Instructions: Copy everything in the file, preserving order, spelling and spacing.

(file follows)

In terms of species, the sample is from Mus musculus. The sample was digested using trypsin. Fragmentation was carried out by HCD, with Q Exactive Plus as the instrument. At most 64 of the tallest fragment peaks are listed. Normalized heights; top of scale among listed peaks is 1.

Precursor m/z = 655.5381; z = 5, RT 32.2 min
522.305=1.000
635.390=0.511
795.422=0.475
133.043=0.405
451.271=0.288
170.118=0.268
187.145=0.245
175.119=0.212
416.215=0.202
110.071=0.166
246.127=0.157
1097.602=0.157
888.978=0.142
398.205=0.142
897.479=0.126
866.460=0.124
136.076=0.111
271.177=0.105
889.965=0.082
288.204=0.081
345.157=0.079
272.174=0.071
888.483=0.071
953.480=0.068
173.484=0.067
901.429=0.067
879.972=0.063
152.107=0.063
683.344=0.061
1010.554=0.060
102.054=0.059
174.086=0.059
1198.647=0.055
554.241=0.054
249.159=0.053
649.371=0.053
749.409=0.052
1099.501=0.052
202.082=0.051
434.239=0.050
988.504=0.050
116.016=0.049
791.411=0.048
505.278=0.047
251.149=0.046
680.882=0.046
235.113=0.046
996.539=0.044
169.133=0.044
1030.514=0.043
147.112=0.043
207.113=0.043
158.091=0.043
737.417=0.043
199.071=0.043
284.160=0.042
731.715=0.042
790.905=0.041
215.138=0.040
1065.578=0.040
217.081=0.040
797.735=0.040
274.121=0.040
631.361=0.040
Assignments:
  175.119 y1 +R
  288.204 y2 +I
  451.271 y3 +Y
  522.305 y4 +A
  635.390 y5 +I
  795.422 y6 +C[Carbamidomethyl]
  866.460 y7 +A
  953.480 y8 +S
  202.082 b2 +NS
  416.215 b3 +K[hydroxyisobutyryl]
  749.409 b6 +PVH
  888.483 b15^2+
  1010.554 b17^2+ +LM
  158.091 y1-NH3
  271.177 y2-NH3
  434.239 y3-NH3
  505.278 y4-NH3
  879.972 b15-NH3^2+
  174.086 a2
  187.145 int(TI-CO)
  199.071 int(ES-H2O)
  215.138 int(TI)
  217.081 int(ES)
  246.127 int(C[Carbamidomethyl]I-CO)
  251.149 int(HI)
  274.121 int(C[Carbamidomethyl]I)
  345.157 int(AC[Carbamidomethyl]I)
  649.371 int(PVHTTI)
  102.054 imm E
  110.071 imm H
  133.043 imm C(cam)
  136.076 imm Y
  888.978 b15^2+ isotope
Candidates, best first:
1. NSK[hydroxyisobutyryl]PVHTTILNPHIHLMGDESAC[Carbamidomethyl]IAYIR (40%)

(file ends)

In terms of species, the sample is from Mus musculus. The sample was digested using trypsin. Fragmentation was carried out by HCD, with Q Exactive Plus as the instrument. At most 64 of the tallest fragment peaks are listed. Normalized heights; top of scale among listed peaks is 1.

Precursor m/z = 655.5381; z = 5, RT 32.2 min
522.305=1.000
635.390=0.511
795.422=0.475
133.043=0.405
451.271=0.288
170.118=0.268
187.145=0.245
175.119=0.212
416.215=0.202
110.071=0.166
246.127=0.157
1097.602=0.157
888.978=0.142
398.205=0.142
897.479=0.126
866.460=0.124
136.076=0.111
271.177=0.105
889.965=0.082
288.204=0.081
345.157=0.079
272.174=0.071
888.483=0.071
953.480=0.068
173.484=0.067
901.429=0.067
879.972=0.063
152.107=0.063
683.344=0.061
1010.554=0.060
102.054=0.059
174.086=0.059
1198.647=0.055
554.241=0.054
249.159=0.053
649.371=0.053
749.409=0.052
1099.501=0.052
202.082=0.051
434.239=0.050
988.504=0.050
116.016=0.049
791.411=0.048
505.278=0.047
251.149=0.046
680.882=0.046
235.113=0.046
996.539=0.044
169.133=0.044
1030.514=0.043
147.112=0.043
207.113=0.043
158.091=0.043
737.417=0.043
199.071=0.043
284.160=0.042
731.715=0.042
790.905=0.041
215.138=0.040
1065.578=0.040
217.081=0.040
797.735=0.040
274.121=0.040
631.361=0.040
Assignments:
  175.119 y1 +R
  288.204 y2 +I
  451.271 y3 +Y
  522.305 y4 +A
  635.390 y5 +I
  795.422 y6 +C[Carbamidomethyl]
  866.460 y7 +A
  953.480 y8 +S
  202.082 b2 +NS
  416.215 b3 +K[hydroxyisobutyryl]
  749.409 b6 +PVH
  888.483 b15^2+
  1010.554 b17^2+ +LM
  158.091 y1-NH3
  271.177 y2-NH3
  434.239 y3-NH3
  505.278 y4-NH3
  879.972 b15-NH3^2+
  174.086 a2
  187.145 int(TI-CO)
  199.071 int(ES-H2O)
  215.138 int(TI)
  217.081 int(ES)
  246.127 int(C[Carbamidomethyl]I-CO)
  251.149 int(HI)
  274.121 int(C[Carbamidomethyl]I)
  345.157 int(AC[Carbamidomethyl]I)
  649.371 int(PVHTTI)
  102.054 imm E
  110.071 imm H
  133.043 imm C(cam)
  136.076 imm Y
  888.978 b15^2+ isotope
Candidates, best first:
1. NSK[hydroxyisobutyryl]PVHTTILNPHIHLMGDESAC[Carbamidomethyl]IAYIR (40%)